It was at a junction she didn’t recognise that disaster struck. As she stood trying to work out which road to take, a pair of headlights appeared through the murk and slowed. For a second Emma thought she could persuade this driver to take them to the palace, until she saw it was a police car slowing up. Her heart sank.
“What are you doing out on the street in this?” demanded the female police officer driving. She was the sole occupant in the car. The cop wasn’t in a niqab, but was wearing just the standard UK police hijab with her conventional navy blue trouser-suit uniform. Still, she had recognised the niqab uniform of a colleague and stopped.
“I am taking this one to the police station,” said Emma as brightly as she could, hoping her fake English accent was good enough. It didn’t seem to alarm the policewoman behind the wheel, which was good.
However Emma’s uniform brought the wrong response. “Since when did traffic police arrest people?” The hijabi looked genuinely puzzled and indicated Emma’s safety-visible uniform.
“Ah… Accident, on Sloane Square. I thought it best to walk her in to New Scotland Yard.”
“What? Impossible! You’re lost,” said the policewoman in the car, shaking her head. “You want to go there from here? It’s in the other direction.”
“Oh dear. I’m new on the force,” said Emma. “Drafted in from Manchester last month. Thought I knew London, but this fog. Confused me, as you can see. If you’d point me in the right direction I take this one in.”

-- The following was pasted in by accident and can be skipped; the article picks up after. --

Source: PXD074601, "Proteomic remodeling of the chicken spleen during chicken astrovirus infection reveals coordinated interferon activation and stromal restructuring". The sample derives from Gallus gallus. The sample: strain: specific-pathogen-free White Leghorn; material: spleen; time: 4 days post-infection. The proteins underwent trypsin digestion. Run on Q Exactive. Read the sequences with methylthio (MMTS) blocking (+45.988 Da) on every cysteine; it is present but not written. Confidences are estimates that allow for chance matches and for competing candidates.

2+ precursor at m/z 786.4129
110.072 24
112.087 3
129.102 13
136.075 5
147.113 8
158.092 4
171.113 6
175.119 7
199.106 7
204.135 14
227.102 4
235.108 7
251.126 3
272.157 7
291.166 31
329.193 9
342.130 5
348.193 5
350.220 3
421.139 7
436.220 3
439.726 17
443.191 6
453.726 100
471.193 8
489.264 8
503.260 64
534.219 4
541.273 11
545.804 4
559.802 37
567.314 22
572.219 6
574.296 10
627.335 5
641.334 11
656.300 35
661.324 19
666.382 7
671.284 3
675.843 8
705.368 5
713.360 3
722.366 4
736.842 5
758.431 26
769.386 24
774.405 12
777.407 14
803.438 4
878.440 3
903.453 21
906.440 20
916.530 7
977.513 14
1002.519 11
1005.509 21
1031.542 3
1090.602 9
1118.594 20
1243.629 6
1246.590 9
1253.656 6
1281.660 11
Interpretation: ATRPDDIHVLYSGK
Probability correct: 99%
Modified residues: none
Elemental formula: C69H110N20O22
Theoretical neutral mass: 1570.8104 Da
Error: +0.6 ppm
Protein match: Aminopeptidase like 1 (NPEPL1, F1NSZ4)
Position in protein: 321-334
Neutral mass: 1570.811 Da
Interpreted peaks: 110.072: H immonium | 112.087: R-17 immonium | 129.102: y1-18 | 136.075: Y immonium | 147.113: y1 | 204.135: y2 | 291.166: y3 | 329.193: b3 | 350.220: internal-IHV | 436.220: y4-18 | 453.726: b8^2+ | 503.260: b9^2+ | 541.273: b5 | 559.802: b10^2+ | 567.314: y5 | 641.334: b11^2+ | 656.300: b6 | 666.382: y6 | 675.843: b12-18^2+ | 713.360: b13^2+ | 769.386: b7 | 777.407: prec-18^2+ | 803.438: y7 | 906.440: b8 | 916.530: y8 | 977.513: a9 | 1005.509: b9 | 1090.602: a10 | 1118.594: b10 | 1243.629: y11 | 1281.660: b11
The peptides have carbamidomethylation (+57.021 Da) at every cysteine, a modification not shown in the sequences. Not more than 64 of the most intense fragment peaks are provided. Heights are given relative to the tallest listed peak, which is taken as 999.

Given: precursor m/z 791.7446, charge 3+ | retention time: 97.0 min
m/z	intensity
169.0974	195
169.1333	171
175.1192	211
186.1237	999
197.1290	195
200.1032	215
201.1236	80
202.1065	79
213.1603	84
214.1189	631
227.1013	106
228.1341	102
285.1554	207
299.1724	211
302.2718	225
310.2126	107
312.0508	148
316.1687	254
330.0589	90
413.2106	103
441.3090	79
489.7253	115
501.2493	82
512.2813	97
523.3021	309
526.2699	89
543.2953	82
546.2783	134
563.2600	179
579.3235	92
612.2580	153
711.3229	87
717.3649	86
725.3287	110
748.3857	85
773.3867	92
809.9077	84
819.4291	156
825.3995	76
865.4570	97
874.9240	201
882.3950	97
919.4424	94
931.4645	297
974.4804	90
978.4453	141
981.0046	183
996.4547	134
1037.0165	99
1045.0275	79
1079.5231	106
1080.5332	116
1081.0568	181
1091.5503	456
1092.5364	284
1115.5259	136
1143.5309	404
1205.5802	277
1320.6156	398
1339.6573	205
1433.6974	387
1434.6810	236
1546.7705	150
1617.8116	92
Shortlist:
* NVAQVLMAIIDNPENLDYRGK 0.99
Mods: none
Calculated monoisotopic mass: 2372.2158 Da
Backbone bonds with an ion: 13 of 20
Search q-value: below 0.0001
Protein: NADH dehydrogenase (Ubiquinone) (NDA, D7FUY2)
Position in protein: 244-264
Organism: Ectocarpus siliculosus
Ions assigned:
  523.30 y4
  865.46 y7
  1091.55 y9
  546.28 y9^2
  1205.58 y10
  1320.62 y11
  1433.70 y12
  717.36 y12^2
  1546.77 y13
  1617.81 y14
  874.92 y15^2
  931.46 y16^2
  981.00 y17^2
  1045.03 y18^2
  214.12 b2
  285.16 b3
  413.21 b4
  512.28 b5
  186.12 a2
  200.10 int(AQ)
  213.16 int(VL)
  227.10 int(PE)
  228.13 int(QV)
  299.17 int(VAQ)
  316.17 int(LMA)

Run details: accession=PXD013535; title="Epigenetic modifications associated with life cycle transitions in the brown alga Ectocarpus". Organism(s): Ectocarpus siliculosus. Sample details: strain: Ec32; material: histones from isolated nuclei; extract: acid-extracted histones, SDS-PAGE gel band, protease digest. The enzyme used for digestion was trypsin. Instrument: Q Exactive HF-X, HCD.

“No need. I’m going there. Put her in the back and you get in too.”
Emma’s heart sank a little more. “Listen, I wish I could but… it isn’t that straightforward,” she said, forgetting her pretend accent.
“Meaning what?” the hijabi stared at Emma.
“I am on a special mission.” The words sounded ridiculous as soon as they formed on Emma’s lips, but she couldn’t prevent them tumbling out. “Detail, I mean, not mission. You know Commissioner Lloyd?”
“Not personally,” said the officer in the car, coldly.
“Well, I was attending a dinner at the Smith home—Colin Smith, the minister—and the Prime Minister and Commissioner Lloyd was there and—”
“I don’t believe you. Why on earth would old man Lloyd want a traffic officer there?” She stared closer at Emma. “Tell me, what’s your number?”
“Number?” Emma laughed, despite a fresh wave of fear gripping her. She was aware there was a silver number on her shoulders, as all London police had, irrespective of their uniform (even the Commissioner had one on his shoulder) but Emma had not taken notice of the one on hers. Short of trying to look now (impossible, she decided, in her niqab) she tried to bluff it out. “Listen, if you want to be awkward and I recommend you aren’t, you better tell the Commissioner you are getting in the way of his plan.”